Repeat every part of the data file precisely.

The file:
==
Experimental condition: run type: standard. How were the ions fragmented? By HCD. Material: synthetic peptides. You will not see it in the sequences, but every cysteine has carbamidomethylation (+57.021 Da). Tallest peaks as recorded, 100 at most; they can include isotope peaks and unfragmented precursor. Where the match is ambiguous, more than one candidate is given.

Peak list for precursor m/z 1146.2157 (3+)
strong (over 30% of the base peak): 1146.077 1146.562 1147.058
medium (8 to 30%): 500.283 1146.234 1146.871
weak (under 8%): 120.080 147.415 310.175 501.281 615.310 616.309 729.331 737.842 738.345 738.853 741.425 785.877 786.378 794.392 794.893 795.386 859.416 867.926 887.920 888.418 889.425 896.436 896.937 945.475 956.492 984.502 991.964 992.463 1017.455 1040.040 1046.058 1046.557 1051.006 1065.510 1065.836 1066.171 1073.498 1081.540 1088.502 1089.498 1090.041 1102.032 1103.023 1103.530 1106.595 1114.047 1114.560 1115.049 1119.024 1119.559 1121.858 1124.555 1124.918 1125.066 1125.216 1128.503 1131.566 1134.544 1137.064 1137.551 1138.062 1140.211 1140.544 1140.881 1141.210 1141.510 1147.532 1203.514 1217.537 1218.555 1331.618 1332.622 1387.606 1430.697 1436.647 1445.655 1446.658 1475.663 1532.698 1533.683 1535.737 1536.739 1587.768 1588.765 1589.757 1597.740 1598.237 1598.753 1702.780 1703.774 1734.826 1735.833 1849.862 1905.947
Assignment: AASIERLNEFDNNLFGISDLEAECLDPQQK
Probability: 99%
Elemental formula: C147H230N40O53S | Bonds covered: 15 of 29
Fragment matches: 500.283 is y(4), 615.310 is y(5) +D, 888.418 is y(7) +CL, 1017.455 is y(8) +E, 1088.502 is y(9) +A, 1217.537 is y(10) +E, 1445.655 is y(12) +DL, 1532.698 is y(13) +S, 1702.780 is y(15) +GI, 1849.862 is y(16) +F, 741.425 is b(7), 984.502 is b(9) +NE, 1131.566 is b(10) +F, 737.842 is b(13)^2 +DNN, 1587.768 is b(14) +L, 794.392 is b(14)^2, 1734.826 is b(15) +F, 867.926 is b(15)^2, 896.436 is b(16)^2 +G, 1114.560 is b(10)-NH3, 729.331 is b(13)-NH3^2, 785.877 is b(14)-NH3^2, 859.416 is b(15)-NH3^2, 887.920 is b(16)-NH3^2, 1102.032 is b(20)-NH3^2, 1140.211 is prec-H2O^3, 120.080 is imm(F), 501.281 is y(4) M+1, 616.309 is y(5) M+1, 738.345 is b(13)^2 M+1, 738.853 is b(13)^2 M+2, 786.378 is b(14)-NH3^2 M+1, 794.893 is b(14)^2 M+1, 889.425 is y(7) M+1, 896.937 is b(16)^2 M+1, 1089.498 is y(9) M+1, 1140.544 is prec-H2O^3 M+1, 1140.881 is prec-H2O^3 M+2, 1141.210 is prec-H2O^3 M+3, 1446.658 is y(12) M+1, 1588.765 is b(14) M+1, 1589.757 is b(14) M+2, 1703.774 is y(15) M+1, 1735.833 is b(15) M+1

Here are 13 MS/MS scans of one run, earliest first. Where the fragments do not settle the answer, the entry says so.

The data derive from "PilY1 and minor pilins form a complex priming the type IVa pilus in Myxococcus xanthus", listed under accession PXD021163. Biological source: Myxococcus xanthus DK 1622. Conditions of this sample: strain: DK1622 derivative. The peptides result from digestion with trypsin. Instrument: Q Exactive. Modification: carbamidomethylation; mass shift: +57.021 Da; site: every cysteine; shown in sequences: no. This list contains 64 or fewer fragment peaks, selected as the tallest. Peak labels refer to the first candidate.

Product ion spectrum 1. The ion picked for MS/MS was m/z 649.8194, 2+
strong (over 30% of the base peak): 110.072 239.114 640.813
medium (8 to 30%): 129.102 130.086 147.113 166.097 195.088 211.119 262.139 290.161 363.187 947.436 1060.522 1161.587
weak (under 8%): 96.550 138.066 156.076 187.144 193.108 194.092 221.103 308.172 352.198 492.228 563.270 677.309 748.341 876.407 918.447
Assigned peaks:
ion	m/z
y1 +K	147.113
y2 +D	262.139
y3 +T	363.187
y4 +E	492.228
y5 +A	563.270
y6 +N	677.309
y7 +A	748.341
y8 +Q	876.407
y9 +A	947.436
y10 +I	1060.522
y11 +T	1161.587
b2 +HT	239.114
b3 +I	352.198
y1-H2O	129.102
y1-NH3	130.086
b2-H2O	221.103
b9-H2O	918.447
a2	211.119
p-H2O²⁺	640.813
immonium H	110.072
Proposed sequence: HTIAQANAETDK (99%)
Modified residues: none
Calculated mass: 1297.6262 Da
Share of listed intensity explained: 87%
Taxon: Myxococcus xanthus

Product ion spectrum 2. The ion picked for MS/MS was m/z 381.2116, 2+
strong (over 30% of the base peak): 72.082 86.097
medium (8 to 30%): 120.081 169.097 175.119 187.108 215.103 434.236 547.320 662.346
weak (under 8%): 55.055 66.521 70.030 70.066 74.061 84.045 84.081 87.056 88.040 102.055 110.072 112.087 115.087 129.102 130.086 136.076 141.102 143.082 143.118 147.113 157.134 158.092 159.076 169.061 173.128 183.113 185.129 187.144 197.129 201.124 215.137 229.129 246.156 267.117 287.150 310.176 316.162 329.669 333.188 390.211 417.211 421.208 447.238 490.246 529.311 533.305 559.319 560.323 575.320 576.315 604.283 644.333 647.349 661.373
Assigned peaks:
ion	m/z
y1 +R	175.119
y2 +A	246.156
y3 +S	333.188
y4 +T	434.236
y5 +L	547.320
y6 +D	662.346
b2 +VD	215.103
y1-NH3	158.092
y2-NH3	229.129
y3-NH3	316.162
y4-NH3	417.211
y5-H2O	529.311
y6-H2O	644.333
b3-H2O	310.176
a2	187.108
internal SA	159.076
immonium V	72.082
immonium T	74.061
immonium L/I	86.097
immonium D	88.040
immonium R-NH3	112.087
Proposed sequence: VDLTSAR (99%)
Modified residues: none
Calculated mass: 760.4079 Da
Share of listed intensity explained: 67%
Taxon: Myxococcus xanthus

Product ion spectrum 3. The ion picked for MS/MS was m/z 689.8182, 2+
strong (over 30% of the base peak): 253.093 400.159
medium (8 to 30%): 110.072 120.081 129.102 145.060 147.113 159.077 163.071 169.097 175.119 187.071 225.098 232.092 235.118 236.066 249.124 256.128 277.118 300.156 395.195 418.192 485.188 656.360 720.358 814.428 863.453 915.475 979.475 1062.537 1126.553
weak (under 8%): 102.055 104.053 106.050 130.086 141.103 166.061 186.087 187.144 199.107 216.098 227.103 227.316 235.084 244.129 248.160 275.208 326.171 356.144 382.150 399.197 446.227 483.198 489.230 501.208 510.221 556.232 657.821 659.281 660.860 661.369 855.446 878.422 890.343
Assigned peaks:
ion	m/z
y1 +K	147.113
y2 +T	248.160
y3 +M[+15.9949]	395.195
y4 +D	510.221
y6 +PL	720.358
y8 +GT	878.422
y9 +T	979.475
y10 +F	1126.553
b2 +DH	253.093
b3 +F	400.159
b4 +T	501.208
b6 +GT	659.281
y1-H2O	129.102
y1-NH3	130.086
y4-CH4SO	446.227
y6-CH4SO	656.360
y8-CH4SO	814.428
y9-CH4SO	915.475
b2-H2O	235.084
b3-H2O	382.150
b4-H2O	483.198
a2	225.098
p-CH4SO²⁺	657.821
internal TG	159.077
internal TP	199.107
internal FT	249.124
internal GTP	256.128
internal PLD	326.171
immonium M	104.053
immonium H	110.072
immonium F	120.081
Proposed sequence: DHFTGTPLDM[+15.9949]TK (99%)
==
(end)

Experimental condition: run type: standard. How were the ions fragmented? By HCD. Material: synthetic peptides. You will not see it in the sequences, but every cysteine has carbamidomethylation (+57.021 Da). Tallest peaks as recorded, 100 at most; they can include isotope peaks and unfragmented precursor. Where the match is ambiguous, more than one candidate is given.

Peak list for precursor m/z 1146.2157 (3+)
strong (over 30% of the base peak): 1146.077 1146.562 1147.058
medium (8 to 30%): 500.283 1146.234 1146.871
weak (under 8%): 120.080 147.415 310.175 501.281 615.310 616.309 729.331 737.842 738.345 738.853 741.425 785.877 786.378 794.392 794.893 795.386 859.416 867.926 887.920 888.418 889.425 896.436 896.937 945.475 956.492 984.502 991.964 992.463 1017.455 1040.040 1046.058 1046.557 1051.006 1065.510 1065.836 1066.171 1073.498 1081.540 1088.502 1089.498 1090.041 1102.032 1103.023 1103.530 1106.595 1114.047 1114.560 1115.049 1119.024 1119.559 1121.858 1124.555 1124.918 1125.066 1125.216 1128.503 1131.566 1134.544 1137.064 1137.551 1138.062 1140.211 1140.544 1140.881 1141.210 1141.510 1147.532 1203.514 1217.537 1218.555 1331.618 1332.622 1387.606 1430.697 1436.647 1445.655 1446.658 1475.663 1532.698 1533.683 1535.737 1536.739 1587.768 1588.765 1589.757 1597.740 1598.237 1598.753 1702.780 1703.774 1734.826 1735.833 1849.862 1905.947
Assignment: AASIERLNEFDNNLFGISDLEAECLDPQQK
Probability: 99%
Elemental formula: C147H230N40O53S | Bonds covered: 15 of 29
Fragment matches: 500.283 is y(4), 615.310 is y(5) +D, 888.418 is y(7) +CL, 1017.455 is y(8) +E, 1088.502 is y(9) +A, 1217.537 is y(10) +E, 1445.655 is y(12) +DL, 1532.698 is y(13) +S, 1702.780 is y(15) +GI, 1849.862 is y(16) +F, 741.425 is b(7), 984.502 is b(9) +NE, 1131.566 is b(10) +F, 737.842 is b(13)^2 +DNN, 1587.768 is b(14) +L, 794.392 is b(14)^2, 1734.826 is b(15) +F, 867.926 is b(15)^2, 896.436 is b(16)^2 +G, 1114.560 is b(10)-NH3, 729.331 is b(13)-NH3^2, 785.877 is b(14)-NH3^2, 859.416 is b(15)-NH3^2, 887.920 is b(16)-NH3^2, 1102.032 is b(20)-NH3^2, 1140.211 is prec-H2O^3, 120.080 is imm(F), 501.281 is y(4) M+1, 616.309 is y(5) M+1, 738.345 is b(13)^2 M+1, 738.853 is b(13)^2 M+2, 786.378 is b(14)-NH3^2 M+1, 794.893 is b(14)^2 M+1, 889.425 is y(7) M+1, 896.937 is b(16)^2 M+1, 1089.498 is y(9) M+1, 1140.544 is prec-H2O^3 M+1, 1140.881 is prec-H2O^3 M+2, 1141.210 is prec-H2O^3 M+3, 1446.658 is y(12) M+1, 1588.765 is b(14) M+1, 1589.757 is b(14) M+2, 1703.774 is y(15) M+1, 1735.833 is b(15) M+1

Here are 13 MS/MS scans of one run, earliest first. Where the fragments do not settle the answer, the entry says so.

The data derive from "PilY1 and minor pilins form a complex priming the type IVa pilus in Myxococcus xanthus", listed under accession PXD021163. Biological source: Myxococcus xanthus DK 1622. Conditions of this sample: strain: DK1622 derivative. The peptides result from digestion with trypsin. Instrument: Q Exactive. Modification: carbamidomethylation; mass shift: +57.021 Da; site: every cysteine; shown in sequences: no. This list contains 64 or fewer fragment peaks, selected as the tallest. Peak labels refer to the first candidate.

Product ion spectrum 1. The ion picked for MS/MS was m/z 649.8194, 2+
strong (over 30% of the base peak): 110.072 239.114 640.813
medium (8 to 30%): 129.102 130.086 147.113 166.097 195.088 211.119 262.139 290.161 363.187 947.436 1060.522 1161.587
weak (under 8%): 96.550 138.066 156.076 187.144 193.108 194.092 221.103 308.172 352.198 492.228 563.270 677.309 748.341 876.407 918.447
Assigned peaks:
ion	m/z
y1 +K	147.113
y2 +D	262.139
y3 +T	363.187
y4 +E	492.228
y5 +A	563.270
y6 +N	677.309
y7 +A	748.341
y8 +Q	876.407
y9 +A	947.436
y10 +I	1060.522
y11 +T	1161.587
b2 +HT	239.114
b3 +I	352.198
y1-H2O	129.102
y1-NH3	130.086
b2-H2O	221.103
b9-H2O	918.447
a2	211.119
p-H2O²⁺	640.813
immonium H	110.072
Proposed sequence: HTIAQANAETDK (99%)
Modified residues: none
Calculated mass: 1297.6262 Da
Share of listed intensity explained: 87%
Taxon: Myxococcus xanthus

Product ion spectrum 2. The ion picked for MS/MS was m/z 381.2116, 2+
strong (over 30% of the base peak): 72.082 86.097
medium (8 to 30%): 120.081 169.097 175.119 187.108 215.103 434.236 547.320 662.346
weak (under 8%): 55.055 66.521 70.030 70.066 74.061 84.045 84.081 87.056 88.040 102.055 110.072 112.087 115.087 129.102 130.086 136.076 141.102 143.082 143.118 147.113 157.134 158.092 159.076 169.061 173.128 183.113 185.129 187.144 197.129 201.124 215.137 229.129 246.156 267.117 287.150 310.176 316.162 329.669 333.188 390.211 417.211 421.208 447.238 490.246 529.311 533.305 559.319 560.323 575.320 576.315 604.283 644.333 647.349 661.373
Assigned peaks:
ion	m/z
y1 +R	175.119
y2 +A	246.156
y3 +S	333.188
y4 +T	434.236
y5 +L	547.320
y6 +D	662.346
b2 +VD	215.103
y1-NH3	158.092
y2-NH3	229.129
y3-NH3	316.162
y4-NH3	417.211
y5-H2O	529.311
y6-H2O	644.333
b3-H2O	310.176
a2	187.108
internal SA	159.076
immonium V	72.082
immonium T	74.061
immonium L/I	86.097
immonium D	88.040
immonium R-NH3	112.087
Proposed sequence: VDLTSAR (99%)
Modified residues: none
Calculated mass: 760.4079 Da
Share of listed intensity explained: 67%
Taxon: Myxococcus xanthus

Product ion spectrum 3. The ion picked for MS/MS was m/z 689.8182, 2+
strong (over 30% of the base peak): 253.093 400.159
medium (8 to 30%): 110.072 120.081 129.102 145.060 147.113 159.077 163.071 169.097 175.119 187.071 225.098 232.092 235.118 236.066 249.124 256.128 277.118 300.156 395.195 418.192 485.188 656.360 720.358 814.428 863.453 915.475 979.475 1062.537 1126.553
weak (under 8%): 102.055 104.053 106.050 130.086 141.103 166.061 186.087 187.144 199.107 216.098 227.103 227.316 235.084 244.129 248.160 275.208 326.171 356.144 382.150 399.197 446.227 483.198 489.230 501.208 510.221 556.232 657.821 659.281 660.860 661.369 855.446 878.422 890.343
Assigned peaks:
ion	m/z
y1 +K	147.113
y2 +T	248.160
y3 +M[+15.9949]	395.195
y4 +D	510.221
y6 +PL	720.358
y8 +GT	878.422
y9 +T	979.475
y10 +F	1126.553
b2 +DH	253.093
b3 +F	400.159
b4 +T	501.208
b6 +GT	659.281
y1-H2O	129.102
y1-NH3	130.086
y4-CH4SO	446.227
y6-CH4SO	656.360
y8-CH4SO	814.428
y9-CH4SO	915.475
b2-H2O	235.084
b3-H2O	382.150
b4-H2O	483.198
a2	225.098
p-CH4SO²⁺	657.821
internal TG	159.077
internal TP	199.107
internal FT	249.124
internal GTP	256.128
internal PLD	326.171
immonium M	104.053
immonium H	110.072
immonium F	120.081
Proposed sequence: DHFTGTPLDM[+15.9949]TK (99%)